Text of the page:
Weekly Market Commentary, August 6, 2019

August 6, 2019  | By Robare & Jones

The Markets

Major news buffeted the market last week. The Federal Reserve cut rates as expected, but the press conference and vote margin suggested the cut does not signal more to come, which disappointed investors. Additional tariffs on Chinese goods were announced by President Trump, and the U.S. employment market remained strong.

On balance, markets reacted negatively to the news. The S&P 500 fell every day last week and slid 3.1 percent. The MSCI ACWI dropped 3.1 percent, too. Bonds rallied on the news as concerns about slower growth benefited high-quality bonds. The Bloomberg BarCap Aggregate Bond Index rose 1 percent.

Even with the weakness, the S&P 500 rose 1.4 percent in July. The global MSCI ACWI rose 0.3 percent, and bonds increased 0.2 percent.

Data as of 08/02/2019 1-week YTD 1-Year 3-Year 5-Year 10-Year
Standard & Poor's 500 (Domestic Stocks) -3.1% 17.0% 3.7% 10.8% 8.6% 11.3%
Dow Jones Global ex-U.S. -3.0 7.7 -5.9 3.9 -0.4 2.8
10-year Treasury Note (Yield Only) 1.9 NA 3.0 1.5 2.5 3.6
Gold (per ounce) 1.5 12.5 18.6 1.9 2.2 4.2
Bloomberg Commodity Index -1.9 0.7 -8.6 -2.3 -9.6 -5.2

S&P 500, Dow Jones Global ex-US, Gold, Bloomberg Commodity Index returns exclude reinvested dividends (gold does not pay a dividend) and the three-, five-, and 10-year returns are annualized; and the 10-year Treasury Note is simply the yield at the close of the day on each of the historical time periods.

Sources: Yahoo! Finance, MarketWatch, djindexes.com, London Bullion Market Association.

Past performance is no guarantee of future results. Indices are unmanaged and cannot be invested into directly. N/A means not applicable.

Download Market Data Table

 

A Little Indigestion

Last week contained the equivalent of a seven-course meal of market-moving data. The Federal Reserve met, U.S. employment information was released, the president announced further tariffs, and a host of other data points were released. In a week rich with news, investors struggled to digest it well.

The Federal Reserve started the process by lowering rates 0.25 percent as expected and announced the ending of its balance-sheet reduction. This ends a long streak of interest-rate hikes and moves the Federal Reserve into easing mode as seen in the accompanying chart. The chart also shows inflation remaining well below the Fed’s stated 2 percent target.

But, Chair Jerome Powell’s press conference, as well as the 8-2 vote to cut rates, caused investors to worry the Fed wouldn’t cut rates as much as they had expected. The Federal Reserve is a consensus-driven organization, in contrast to the Supreme Court where narrow majorities are more frequent. Two votes against cutting rates signaled less support than expected. Powell reinforced this view during the press conference by calling it a mid-cycle adjustment and not the start of a long, rate-cutting cycle.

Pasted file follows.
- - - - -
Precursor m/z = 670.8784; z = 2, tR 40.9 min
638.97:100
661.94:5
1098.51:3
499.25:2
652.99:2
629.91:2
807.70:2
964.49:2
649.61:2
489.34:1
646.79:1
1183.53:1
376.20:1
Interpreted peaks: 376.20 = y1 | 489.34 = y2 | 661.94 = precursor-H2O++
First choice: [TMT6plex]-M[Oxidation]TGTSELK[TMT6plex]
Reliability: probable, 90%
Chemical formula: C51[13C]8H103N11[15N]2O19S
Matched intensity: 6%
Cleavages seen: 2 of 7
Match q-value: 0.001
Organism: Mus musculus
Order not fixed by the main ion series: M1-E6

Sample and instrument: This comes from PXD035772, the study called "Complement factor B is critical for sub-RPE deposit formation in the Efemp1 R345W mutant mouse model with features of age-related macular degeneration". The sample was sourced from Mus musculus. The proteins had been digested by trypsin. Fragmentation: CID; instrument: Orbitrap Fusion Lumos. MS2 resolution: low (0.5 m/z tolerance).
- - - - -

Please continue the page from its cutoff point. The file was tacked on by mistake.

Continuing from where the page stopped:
Investors are becoming more concerned the ongoing trade dispute with China will slow economic growth enough to push the global economy into a recession. Fears of continued slowing were fanned by weak manufacturing data from around the world. If the weak data weren’t enough, President Trump surprised markets by announcing a 10 percent tariff on the remaining $300 billion in Chinese imports not included in previous tariffs.

In spite of the uncertainty, U.S. employment continues to be strong. The economy produced 164,000 jobs last month, and wages continued to increase at solid pace.

Investors struggled with the combination of the news. They were disappointed by the Fed and concerned that trade disputes are sapping scarce economic vitality.

For long-term investors, it serves as a reminder key market participants’ actions won’t always benefit our portfolios in the short term. Sometimes participants make mistakes, and sometimes investors have horizons that are too short. This week was a good reminder not to overindulge in short-term policy adjustments, manage our expectations, and focus on the things we can control.

 

Fun Story

What Sort of Ticket Do You Get for This?
A driver likely had an interesting discussion with authorities when his stalled vehicle took up the left turn lane and some of the middle lane at an intersection in Washington last week. Fortunately, the driver and officer were able to manually move the vehicle to one side. It isn’t all that surprising until you consider the stalled vehicle was a single-propeller airplane that was forced to land on a city street due to a fuel system malfunction. By coming to a complete stop at the intersection, at least the pilot avoided any tickets for not running a red light.